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So you’ve finished a grueling job search and you finally have that offer in hand—hooray! While we would all love to just be done at this point, most everyone in your life is going to encourage you to at least try to negotiate. Not every company is going to be open to negotiation, but it never hurts to try, lest you leave money on the table. Some companies will pre-negotiate for you behind the scenes so they have a counteroffer ready if you ask for more, so it’s always worth testing the waters to make sure you’re well-compensated for your work.

While a lot of this will depend on the job, your level of seniority, and your own personal preference, I’ve often found that a friendly negotiation conversation generally feels better and will sometimes get you further than playing hardball. When a recruiter or hiring manager feels like you’re coming to the table in good faith and wanting to find a solution, they’re often more willing to work with you to figure it out. Although your hiring team is beholden to the company they work for, they’re generally incentivized to try to cut a deal that will make you happy because they want you to be excited to join and stay in the role, instead of signing and then quitting in a few weeks because you found something that paid what you wanted.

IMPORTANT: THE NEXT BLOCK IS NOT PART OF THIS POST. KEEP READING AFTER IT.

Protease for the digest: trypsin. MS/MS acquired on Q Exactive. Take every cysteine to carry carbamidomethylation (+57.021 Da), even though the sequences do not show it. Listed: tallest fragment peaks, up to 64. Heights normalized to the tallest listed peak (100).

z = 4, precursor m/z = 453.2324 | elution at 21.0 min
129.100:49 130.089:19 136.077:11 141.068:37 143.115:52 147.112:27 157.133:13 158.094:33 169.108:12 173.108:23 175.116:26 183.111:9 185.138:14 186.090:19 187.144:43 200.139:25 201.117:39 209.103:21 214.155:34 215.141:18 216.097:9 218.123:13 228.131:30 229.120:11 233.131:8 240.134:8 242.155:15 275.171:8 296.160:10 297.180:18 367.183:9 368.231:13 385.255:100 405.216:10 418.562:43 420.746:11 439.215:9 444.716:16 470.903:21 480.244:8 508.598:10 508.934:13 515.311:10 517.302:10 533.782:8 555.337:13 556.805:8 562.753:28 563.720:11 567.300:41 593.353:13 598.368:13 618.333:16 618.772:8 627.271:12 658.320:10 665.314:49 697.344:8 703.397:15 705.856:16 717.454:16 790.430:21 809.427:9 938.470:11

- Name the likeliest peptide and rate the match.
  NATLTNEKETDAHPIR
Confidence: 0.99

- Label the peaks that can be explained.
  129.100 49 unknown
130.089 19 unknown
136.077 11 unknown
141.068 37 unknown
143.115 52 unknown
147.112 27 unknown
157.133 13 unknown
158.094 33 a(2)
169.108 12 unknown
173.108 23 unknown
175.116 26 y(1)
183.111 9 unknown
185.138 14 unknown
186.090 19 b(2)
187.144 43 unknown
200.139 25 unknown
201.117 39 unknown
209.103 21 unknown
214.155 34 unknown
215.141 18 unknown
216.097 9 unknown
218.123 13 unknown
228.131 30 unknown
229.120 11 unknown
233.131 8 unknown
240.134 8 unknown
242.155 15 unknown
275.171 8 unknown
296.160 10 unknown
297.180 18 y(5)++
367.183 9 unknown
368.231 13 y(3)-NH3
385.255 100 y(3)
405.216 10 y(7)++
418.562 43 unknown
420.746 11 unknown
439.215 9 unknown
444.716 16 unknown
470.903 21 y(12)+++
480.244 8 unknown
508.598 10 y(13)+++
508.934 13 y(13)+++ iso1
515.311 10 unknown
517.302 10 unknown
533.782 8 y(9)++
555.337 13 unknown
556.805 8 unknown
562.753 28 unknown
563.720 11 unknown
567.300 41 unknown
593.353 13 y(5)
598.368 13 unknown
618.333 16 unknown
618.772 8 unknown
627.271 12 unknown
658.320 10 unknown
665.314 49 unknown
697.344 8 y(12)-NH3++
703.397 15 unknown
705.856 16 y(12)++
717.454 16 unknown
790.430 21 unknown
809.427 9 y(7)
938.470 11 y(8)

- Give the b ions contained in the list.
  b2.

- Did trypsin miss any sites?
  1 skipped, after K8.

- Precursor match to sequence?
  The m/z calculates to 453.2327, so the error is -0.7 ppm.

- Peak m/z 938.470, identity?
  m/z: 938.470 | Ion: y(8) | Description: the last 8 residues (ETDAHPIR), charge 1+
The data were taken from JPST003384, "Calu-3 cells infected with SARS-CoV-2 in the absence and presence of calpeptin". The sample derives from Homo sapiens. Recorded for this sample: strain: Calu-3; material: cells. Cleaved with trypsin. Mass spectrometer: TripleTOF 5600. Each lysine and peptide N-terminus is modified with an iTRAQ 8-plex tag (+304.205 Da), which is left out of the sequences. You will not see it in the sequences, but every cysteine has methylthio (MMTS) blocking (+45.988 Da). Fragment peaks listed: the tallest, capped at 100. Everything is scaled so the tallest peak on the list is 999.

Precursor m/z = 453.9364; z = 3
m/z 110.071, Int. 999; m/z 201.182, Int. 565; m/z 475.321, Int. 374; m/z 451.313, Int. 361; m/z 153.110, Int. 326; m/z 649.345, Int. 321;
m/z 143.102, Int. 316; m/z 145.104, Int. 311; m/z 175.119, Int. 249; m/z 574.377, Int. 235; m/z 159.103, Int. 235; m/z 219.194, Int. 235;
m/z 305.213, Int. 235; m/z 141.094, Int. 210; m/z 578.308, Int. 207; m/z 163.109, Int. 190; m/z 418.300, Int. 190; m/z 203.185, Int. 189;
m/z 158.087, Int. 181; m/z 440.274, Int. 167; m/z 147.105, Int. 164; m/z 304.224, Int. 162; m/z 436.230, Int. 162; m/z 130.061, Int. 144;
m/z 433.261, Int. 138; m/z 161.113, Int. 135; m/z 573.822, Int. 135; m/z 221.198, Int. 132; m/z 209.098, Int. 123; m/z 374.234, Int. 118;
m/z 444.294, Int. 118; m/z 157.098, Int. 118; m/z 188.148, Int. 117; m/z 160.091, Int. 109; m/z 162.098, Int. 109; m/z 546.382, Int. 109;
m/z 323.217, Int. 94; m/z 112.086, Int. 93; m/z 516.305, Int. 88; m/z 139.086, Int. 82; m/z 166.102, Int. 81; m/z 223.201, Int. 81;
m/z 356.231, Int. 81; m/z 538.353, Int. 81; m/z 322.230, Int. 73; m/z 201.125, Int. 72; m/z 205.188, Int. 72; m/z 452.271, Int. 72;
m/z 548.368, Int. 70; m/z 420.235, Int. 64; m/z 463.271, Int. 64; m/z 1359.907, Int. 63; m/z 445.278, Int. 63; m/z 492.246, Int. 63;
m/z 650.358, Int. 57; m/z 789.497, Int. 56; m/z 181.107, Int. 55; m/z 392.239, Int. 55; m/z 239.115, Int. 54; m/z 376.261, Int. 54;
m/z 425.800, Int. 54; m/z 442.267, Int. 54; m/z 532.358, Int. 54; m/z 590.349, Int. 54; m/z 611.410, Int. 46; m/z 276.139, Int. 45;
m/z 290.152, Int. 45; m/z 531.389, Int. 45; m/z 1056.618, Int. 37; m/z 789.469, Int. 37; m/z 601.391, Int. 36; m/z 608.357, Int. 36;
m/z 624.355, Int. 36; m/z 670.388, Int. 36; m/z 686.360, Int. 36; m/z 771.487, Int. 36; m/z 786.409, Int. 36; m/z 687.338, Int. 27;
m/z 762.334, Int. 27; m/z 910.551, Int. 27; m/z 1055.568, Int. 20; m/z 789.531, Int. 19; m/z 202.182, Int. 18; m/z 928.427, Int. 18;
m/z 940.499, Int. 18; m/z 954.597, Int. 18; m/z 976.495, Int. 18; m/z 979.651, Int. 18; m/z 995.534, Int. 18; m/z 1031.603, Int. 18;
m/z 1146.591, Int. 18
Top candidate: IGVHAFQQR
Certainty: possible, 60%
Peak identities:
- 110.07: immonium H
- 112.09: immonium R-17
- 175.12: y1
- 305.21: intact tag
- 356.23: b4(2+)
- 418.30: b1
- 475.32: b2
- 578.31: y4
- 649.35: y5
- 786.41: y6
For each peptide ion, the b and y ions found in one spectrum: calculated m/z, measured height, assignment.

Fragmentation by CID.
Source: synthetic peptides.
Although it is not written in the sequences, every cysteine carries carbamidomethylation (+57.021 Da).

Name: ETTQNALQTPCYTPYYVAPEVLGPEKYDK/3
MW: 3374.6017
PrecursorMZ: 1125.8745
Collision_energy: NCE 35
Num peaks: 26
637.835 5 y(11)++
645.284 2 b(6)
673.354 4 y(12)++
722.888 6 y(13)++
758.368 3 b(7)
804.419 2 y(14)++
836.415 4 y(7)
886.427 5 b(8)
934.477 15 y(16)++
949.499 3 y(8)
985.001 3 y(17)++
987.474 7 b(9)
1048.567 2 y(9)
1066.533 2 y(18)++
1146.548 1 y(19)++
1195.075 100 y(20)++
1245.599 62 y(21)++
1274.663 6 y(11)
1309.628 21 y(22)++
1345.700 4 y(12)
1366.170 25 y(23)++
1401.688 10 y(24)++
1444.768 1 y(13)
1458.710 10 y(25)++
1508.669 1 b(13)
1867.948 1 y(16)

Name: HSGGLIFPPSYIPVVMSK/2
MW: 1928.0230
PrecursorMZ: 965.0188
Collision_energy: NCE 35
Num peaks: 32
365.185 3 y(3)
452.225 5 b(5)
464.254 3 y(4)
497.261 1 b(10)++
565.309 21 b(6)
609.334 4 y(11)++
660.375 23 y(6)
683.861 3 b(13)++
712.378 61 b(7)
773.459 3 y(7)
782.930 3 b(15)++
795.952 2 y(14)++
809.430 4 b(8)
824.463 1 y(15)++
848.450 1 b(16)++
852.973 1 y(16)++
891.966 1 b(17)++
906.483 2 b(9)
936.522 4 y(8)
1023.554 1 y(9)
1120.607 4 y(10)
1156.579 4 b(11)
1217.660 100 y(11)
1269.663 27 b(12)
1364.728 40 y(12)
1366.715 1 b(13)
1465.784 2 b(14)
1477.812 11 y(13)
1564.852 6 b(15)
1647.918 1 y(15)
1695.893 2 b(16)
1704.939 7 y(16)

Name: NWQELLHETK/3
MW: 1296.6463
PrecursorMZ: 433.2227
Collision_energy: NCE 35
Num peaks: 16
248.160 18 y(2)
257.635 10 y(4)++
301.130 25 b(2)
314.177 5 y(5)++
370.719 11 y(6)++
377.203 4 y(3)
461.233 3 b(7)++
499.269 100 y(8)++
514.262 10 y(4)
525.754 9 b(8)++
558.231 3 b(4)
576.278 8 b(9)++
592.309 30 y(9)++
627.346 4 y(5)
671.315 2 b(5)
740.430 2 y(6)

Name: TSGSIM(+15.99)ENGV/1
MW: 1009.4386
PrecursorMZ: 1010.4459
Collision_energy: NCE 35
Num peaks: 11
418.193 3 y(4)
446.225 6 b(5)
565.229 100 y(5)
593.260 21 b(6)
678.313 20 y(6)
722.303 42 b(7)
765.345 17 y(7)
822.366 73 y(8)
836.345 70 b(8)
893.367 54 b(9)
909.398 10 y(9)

Negotiation doesn’t come easily to most folks, especially if you’re part of a historically underrepresented group (like me) or if you’re trying to break into a new field (like me a few years ago), so it can be hard to figure out what to say or how to phrase things when you’re asking for more compensation. There are a few key phrases that I’ve used with success in my own negotiations, and that I’ve appreciated from candidates I’ve worked with as a recruiter. You’ll still need to figure out exactly how much money you want to ask for and what you’re willing to accept (you can use Glassdoor’s salary calculator, salary.com, or payscale.com to get a sense of what that number should be), but these should hopefully help you deliver that request clearly and end up accepting an offer you’re excited about.

The “excitement sandwich”